Come to think of it, watching someone getting hit by a train wouldnít be all that.  I mean, if she was off to the side a bit, as the train approached, it would get to the point where the train would cover her from your sight and then sheíd be splattered to the front of the train and youíd see nothing.  I suppose if she was directly if front of you or a bit to the right and the train approached from that way, you would get a far better show.  But just donít expect her to splatter and explode.  You want an explosion, stick a firecracker up her ass.  No, the human epidermis is rather resilient and a train hitting a body would shatter bones and cause fatal internal injuries, but I rather doubt sheíd wind up inside out.  Now, if she was lying across one of the tracks, then youíd have a show.  Or if she was hit by the front edge of the train and bounced off and away...  Uh, a wholly unnecessarily, grotesque and god awful show, that is.

 

Iím surprised more people arenít hit by trains, the tracks being as unprotected as they are.  Of all the ways to commit suicide, most people choose to do it in-house, you know?  Where theyíll be found.  I say, drive out into the country, park away from the tracks walk for a while so youíre a ways from your ride.  The purpose of this being two-fold: 1) the distance will keep anyone who finds your car from finding you and 2) the time and fresh air will give you time to think and make all those who really arenít ready and willing to actually end it all realize that it is the wrong thing to do.  Plus, as the train approaches, that will really make you think.  Youíve got to be really hell-bent on doing yourself in if an approaching train does not dissuade you.  And someone THAT determined, how can you argue?  So, you see, when people ask me if I ever think about suicide, I canít honestly say no.  A more accurate answer would be, Iím just trying to help others--think of me as a hands-off Kevorkian.

 

You know, I do have a conscience.  I like to act like I donít, but things get to me.  I think the guilt I believe Iíd have afterwards would drive me to get out of the car alone.  Then again, I like people.  Iíd do it just for her.  Double time if she was a hottie.  But what if she was a biggie and she wonít fucking budge?  What am I supposed to do then?  Die along with her?  Fuck that.  Iíll be over here on the lawn; there seems to be less traffic.  Then when I get interviewed and Iím asked why I didnít help her Iíll have to say, ďShe was fuckiní huge.  What we have here is a failure to communicate.  Some women, you just canít move.  You canít tell just how big she is now--sheís spread al over the place.  Trust me.Ē  Then I get asked: Is it true you said you wouldnít fuck her with a stolen dick?  ďHey, if the shoe fits.Ē  Then her family would be really upset--I mean aside from losing a loved one.  Theyíd want blood and theyíd say that I didnít try hard enough to save her life and you know me, Iíd sarcastically say yes that was it.  But Iíd appear serious and they would think I was admitting to it.  What can you say?  So, it appears that driving away is the intelligent thing to do.  Some men you just canít reach.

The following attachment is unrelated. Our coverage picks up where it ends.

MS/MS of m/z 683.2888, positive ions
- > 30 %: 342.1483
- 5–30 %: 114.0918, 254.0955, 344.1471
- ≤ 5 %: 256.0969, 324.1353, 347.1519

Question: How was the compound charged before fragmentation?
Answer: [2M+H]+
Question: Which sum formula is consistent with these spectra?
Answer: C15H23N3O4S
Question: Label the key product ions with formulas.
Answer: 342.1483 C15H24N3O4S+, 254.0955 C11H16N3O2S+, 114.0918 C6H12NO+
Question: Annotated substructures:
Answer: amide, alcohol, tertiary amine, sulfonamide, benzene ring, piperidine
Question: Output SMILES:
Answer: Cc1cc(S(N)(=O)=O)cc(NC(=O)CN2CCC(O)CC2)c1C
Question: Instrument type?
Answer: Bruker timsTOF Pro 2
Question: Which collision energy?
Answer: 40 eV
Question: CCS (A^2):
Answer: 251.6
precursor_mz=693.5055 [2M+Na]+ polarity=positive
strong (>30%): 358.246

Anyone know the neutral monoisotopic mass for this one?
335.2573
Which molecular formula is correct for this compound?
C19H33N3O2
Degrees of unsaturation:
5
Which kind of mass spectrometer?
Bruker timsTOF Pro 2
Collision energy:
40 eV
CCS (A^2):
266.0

Maybe I could carry around a little bag of cookies, that would get her off the tracks.  I think they sell a box of individual packs of Famous Amos chocolate chip cookies at Samís Club--without nuts so those freaks canít complain about how they donít eat nuts.  I think Iíll go right now just to be safe.

 

John

 

Copyright © 2001 John Lemut